MUSIC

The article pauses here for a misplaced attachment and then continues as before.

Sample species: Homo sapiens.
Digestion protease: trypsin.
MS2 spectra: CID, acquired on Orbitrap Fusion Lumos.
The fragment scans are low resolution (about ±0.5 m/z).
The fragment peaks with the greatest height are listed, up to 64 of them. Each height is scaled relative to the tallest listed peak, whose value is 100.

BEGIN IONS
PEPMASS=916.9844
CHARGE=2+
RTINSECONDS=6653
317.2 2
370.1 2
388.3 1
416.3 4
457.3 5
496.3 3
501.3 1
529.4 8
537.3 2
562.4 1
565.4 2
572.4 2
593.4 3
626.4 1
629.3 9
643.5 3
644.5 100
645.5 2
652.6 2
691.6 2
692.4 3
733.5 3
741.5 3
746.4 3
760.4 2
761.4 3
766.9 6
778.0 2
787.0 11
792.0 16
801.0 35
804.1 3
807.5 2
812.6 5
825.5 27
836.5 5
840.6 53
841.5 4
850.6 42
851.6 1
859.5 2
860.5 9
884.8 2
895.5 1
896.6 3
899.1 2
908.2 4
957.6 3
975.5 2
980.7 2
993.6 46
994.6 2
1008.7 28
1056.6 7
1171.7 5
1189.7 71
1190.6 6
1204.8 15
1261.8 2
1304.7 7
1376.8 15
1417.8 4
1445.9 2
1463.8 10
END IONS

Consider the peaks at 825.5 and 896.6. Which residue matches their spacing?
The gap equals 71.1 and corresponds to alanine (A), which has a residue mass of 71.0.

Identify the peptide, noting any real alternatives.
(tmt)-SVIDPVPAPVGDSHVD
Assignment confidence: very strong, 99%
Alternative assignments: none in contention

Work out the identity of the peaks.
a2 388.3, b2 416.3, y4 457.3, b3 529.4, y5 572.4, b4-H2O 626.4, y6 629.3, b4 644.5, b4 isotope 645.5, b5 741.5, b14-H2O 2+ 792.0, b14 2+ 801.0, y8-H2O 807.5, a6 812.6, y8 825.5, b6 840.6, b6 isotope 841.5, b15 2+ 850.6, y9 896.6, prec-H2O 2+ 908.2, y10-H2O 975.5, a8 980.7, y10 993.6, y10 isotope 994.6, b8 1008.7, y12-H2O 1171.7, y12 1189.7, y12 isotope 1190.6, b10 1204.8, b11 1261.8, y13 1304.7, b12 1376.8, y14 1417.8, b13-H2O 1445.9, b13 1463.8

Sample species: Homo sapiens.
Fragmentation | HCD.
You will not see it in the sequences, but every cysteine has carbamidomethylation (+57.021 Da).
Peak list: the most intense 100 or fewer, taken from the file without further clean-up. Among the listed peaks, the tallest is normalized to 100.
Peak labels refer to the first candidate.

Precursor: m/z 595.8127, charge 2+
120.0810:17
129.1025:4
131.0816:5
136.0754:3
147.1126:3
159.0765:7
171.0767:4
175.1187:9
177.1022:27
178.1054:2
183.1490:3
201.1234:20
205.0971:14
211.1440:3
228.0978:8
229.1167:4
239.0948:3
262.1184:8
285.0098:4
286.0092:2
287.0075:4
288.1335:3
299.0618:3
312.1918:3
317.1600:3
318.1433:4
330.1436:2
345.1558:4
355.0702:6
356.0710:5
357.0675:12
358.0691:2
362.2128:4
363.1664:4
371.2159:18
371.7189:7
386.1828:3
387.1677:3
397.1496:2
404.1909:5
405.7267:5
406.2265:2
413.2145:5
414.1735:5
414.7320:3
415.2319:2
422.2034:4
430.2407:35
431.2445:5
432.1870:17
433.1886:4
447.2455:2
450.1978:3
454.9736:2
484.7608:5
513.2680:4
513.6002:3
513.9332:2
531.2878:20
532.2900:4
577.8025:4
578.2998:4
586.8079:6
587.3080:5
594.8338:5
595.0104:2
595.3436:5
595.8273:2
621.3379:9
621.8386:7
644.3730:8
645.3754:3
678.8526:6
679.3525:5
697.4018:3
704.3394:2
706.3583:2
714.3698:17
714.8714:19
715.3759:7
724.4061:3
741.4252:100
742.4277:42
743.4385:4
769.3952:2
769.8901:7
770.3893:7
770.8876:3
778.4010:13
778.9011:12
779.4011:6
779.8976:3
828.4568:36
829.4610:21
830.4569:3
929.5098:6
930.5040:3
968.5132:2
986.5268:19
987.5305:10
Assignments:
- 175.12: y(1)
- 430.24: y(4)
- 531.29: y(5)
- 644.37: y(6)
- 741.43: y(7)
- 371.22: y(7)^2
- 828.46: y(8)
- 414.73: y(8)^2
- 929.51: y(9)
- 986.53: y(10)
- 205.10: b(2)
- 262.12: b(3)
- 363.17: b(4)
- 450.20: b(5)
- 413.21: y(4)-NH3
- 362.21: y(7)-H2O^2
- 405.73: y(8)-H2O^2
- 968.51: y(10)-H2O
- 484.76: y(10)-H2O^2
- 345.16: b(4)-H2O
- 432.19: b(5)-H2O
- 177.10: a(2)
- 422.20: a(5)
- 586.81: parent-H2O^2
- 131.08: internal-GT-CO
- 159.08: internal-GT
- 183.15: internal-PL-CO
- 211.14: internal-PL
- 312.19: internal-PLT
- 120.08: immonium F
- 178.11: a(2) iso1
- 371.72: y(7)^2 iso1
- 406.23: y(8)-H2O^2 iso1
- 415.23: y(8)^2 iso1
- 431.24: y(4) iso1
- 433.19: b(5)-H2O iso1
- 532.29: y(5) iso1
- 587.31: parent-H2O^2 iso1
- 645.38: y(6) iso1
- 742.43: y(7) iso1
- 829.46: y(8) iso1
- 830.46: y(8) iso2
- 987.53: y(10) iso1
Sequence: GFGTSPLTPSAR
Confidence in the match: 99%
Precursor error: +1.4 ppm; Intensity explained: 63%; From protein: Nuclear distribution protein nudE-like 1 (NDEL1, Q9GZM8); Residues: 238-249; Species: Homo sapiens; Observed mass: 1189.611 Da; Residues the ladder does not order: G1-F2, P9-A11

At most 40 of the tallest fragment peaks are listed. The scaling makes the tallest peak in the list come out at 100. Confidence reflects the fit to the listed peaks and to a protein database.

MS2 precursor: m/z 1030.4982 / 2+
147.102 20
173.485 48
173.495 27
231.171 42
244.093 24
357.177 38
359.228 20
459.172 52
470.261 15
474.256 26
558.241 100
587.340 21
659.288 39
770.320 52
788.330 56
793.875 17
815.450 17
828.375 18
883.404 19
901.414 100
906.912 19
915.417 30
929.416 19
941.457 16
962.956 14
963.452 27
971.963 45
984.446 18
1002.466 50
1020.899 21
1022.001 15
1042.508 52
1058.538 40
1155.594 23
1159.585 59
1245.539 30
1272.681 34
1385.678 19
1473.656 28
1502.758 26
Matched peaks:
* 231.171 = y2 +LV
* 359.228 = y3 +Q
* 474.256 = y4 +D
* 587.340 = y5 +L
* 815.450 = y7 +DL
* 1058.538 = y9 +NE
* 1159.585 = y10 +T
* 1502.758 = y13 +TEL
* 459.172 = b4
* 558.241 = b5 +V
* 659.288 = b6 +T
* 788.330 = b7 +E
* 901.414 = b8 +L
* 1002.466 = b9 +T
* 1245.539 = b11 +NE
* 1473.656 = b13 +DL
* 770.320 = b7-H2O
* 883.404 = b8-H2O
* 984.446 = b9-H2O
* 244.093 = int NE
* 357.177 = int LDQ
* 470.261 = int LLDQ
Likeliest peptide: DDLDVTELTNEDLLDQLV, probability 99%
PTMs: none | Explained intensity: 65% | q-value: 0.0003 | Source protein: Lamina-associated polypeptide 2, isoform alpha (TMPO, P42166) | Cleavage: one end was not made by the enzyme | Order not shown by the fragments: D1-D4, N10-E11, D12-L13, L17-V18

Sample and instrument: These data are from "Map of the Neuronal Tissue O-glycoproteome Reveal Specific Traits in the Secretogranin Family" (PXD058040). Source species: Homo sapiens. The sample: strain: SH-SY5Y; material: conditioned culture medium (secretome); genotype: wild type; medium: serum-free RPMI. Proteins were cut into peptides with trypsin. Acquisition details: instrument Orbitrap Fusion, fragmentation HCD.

WHEN Glyndebourne first announced a production of Lulu, it was like a small boy telling his parents he had plans to take up smoking. There was a swagger of defiance in the tone, a sense of try-this-one-for- size. And Alban Berg's abrasively seductive opera is undoubtedly a grown- up piece: a staged encyclopaedia of depravity and moral mayhem, and hard music - very different from the corporate-hospitality fare that Glyndebourne used to sell. But then things have changed in the home of country-house opera. Berg, Birtwistle, unknown Handel ... it all signifies a quantum leap in seriousness of purpose; and in the case of this new Lulu it has been magnificently vindicated, musically at least. Andrew Davis, who conducts, has the measure of Berg's complex score (the first ever to sustain serial principles of composition to full-scale operatic length), as we knew from his concert performance with the BBCSO last year. But with the London Philharmonic in the pit the stakes are higher and the sound incomparable: tough but loving. With the clarity of Boulez, warmth of Tate and vigour of Dohnanyi, Davis has the unique selling points of all the main interpreters of Lulu and surpasses them in quality. I can't believe that anyone alive could do it better.